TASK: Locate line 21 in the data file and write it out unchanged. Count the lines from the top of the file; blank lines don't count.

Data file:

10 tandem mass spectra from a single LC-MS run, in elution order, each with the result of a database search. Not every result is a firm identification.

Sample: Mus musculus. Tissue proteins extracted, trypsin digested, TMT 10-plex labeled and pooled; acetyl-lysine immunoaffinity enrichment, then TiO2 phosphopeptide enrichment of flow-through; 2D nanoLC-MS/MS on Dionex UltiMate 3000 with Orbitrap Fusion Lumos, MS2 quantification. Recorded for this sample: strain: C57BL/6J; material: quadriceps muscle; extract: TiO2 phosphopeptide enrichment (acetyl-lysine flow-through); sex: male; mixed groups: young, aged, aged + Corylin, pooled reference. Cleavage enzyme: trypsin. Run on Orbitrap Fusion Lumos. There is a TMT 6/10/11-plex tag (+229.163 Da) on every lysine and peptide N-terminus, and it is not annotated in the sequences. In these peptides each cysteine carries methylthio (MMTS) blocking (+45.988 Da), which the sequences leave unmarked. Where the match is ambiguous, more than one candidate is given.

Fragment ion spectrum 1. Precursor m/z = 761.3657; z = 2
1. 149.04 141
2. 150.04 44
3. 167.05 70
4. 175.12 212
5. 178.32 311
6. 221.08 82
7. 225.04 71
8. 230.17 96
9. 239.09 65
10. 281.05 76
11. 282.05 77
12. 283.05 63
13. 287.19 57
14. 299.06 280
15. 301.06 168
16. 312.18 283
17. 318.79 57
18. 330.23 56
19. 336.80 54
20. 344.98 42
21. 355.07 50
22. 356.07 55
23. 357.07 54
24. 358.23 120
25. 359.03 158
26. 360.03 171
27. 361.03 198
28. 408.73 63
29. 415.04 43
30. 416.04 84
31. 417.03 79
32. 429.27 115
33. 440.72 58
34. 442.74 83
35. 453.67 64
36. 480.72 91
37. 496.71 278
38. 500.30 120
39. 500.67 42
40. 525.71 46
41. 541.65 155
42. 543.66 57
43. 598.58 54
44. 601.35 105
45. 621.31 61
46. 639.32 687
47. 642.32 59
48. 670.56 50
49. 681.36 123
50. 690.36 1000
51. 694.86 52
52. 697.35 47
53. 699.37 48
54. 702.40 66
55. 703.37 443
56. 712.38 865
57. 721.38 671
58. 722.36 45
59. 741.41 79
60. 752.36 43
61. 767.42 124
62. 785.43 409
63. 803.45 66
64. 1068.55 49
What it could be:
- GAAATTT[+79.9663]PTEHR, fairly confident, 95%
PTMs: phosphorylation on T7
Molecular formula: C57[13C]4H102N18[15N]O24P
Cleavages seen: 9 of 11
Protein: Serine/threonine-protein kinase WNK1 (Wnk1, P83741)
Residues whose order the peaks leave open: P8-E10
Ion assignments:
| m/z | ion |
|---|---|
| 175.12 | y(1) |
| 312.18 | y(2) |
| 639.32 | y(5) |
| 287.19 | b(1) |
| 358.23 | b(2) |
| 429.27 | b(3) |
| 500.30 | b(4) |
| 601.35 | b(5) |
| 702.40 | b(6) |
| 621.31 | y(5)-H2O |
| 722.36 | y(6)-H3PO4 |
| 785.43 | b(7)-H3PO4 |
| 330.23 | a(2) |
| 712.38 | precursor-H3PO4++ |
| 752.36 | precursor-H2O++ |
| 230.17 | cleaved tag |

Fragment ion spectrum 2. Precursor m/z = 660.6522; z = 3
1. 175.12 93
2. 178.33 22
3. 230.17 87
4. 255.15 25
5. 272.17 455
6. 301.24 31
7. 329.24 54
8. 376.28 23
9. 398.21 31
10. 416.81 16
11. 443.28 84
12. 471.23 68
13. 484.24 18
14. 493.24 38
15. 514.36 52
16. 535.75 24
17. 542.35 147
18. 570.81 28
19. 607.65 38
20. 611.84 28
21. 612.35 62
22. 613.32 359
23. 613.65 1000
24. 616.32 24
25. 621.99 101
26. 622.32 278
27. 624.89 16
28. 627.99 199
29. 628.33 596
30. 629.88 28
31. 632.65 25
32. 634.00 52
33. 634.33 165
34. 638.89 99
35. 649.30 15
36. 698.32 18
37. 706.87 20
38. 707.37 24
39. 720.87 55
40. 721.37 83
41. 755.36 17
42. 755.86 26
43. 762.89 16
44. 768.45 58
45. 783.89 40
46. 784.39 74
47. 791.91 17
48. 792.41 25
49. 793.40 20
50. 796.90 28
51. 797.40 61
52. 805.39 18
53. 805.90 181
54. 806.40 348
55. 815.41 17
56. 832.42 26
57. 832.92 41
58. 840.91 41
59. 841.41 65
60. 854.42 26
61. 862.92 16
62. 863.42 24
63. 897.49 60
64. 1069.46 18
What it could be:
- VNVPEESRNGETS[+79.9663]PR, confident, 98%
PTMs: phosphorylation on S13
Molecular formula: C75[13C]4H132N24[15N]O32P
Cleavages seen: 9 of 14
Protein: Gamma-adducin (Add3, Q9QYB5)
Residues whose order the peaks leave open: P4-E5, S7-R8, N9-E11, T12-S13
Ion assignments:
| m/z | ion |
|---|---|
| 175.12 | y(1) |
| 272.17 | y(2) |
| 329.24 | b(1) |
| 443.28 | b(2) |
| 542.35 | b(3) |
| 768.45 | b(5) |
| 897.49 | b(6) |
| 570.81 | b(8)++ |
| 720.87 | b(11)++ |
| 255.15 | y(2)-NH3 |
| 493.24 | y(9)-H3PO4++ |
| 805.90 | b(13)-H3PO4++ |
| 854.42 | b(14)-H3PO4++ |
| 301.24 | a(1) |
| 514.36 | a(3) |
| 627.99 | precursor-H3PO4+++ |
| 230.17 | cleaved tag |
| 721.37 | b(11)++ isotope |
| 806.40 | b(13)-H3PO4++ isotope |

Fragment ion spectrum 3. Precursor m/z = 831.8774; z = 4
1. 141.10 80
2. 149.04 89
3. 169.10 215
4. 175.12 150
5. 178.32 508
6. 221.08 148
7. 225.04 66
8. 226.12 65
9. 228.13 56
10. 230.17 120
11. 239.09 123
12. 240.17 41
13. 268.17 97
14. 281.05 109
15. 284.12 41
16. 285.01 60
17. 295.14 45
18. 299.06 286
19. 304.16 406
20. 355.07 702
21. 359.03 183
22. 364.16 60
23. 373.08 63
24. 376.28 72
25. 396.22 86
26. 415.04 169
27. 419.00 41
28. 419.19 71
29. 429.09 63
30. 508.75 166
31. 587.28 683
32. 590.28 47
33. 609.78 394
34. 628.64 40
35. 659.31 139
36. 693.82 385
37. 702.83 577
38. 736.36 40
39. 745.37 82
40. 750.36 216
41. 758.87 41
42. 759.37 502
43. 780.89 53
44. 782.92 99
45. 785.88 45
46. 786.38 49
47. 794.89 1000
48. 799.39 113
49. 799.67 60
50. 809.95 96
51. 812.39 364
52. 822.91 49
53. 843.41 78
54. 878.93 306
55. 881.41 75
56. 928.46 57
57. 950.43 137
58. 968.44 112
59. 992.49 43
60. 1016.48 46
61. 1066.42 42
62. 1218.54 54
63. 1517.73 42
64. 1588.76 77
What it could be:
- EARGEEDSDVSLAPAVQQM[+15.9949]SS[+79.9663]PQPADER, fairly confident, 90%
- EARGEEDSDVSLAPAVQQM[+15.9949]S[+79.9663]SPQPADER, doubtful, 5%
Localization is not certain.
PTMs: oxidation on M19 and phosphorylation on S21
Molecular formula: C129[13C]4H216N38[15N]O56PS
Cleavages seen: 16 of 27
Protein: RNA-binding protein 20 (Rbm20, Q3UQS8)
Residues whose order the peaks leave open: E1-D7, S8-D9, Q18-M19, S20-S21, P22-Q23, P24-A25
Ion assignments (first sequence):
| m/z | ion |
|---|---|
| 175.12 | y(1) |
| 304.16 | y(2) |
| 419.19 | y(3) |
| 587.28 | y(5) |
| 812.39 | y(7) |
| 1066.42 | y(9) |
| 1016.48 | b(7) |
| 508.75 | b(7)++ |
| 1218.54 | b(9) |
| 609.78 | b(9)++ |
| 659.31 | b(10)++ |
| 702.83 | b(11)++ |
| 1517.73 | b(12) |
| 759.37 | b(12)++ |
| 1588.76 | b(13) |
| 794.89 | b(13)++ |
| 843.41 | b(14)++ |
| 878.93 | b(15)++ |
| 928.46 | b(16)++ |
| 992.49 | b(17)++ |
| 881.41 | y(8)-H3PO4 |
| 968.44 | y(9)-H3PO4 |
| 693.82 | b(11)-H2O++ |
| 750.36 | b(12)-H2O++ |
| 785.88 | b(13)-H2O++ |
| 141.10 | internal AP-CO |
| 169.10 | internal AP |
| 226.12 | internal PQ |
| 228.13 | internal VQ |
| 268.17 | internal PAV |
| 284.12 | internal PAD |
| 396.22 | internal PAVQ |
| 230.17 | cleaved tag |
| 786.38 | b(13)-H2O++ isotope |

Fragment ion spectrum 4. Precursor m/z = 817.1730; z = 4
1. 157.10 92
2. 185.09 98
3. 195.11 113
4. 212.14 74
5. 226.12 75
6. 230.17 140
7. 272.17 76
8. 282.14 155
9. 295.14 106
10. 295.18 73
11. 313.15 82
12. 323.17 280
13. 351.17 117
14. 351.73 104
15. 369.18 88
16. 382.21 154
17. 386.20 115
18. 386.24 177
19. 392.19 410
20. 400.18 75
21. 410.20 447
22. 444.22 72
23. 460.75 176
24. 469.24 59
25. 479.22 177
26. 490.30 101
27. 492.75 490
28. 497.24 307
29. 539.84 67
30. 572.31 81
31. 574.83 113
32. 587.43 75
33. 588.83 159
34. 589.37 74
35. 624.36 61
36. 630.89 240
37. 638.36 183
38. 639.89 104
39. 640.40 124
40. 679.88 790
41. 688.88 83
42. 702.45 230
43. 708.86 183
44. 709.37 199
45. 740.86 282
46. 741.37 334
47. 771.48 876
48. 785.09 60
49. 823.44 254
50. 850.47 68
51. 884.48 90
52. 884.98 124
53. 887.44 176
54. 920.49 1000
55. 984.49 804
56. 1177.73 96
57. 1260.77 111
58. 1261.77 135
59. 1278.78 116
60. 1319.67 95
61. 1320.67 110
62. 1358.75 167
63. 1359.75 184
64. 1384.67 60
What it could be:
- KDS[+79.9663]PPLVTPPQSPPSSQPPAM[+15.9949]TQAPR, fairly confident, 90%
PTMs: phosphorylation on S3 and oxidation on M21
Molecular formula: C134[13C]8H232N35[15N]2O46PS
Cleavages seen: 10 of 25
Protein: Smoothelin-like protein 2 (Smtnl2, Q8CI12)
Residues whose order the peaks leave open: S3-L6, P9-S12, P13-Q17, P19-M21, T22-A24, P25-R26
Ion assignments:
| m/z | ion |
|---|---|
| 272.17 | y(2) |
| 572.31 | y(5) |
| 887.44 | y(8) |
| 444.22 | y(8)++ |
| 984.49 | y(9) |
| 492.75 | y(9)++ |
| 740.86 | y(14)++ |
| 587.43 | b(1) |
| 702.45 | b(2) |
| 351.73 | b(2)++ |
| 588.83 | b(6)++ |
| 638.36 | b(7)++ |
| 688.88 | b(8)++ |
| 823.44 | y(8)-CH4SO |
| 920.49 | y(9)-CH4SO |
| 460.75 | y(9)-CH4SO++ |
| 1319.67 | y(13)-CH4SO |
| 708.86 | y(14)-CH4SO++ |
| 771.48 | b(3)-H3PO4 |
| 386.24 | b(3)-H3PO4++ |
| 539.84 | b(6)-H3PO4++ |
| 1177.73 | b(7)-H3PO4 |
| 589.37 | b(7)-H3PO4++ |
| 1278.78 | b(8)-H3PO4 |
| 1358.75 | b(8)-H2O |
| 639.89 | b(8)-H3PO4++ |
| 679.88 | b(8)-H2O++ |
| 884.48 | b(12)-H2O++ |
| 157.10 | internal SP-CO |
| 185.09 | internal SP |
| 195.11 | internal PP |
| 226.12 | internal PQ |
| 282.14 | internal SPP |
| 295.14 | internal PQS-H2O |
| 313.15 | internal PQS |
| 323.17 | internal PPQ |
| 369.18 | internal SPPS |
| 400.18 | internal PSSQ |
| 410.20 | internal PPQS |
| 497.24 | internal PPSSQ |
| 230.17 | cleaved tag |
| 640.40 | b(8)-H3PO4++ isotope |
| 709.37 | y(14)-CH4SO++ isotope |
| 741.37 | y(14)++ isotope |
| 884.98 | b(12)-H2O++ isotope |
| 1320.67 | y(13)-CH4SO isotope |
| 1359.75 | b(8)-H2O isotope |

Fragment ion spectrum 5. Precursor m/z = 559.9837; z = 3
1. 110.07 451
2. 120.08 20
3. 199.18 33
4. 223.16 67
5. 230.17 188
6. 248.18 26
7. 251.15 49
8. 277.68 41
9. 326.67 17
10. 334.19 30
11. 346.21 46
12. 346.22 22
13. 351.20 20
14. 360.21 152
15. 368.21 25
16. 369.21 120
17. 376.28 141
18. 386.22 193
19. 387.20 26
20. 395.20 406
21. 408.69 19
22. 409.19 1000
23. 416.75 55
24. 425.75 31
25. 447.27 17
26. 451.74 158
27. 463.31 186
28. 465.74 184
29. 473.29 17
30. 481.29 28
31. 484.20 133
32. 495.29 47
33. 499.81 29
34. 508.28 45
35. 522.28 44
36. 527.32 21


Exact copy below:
18. 330.23 56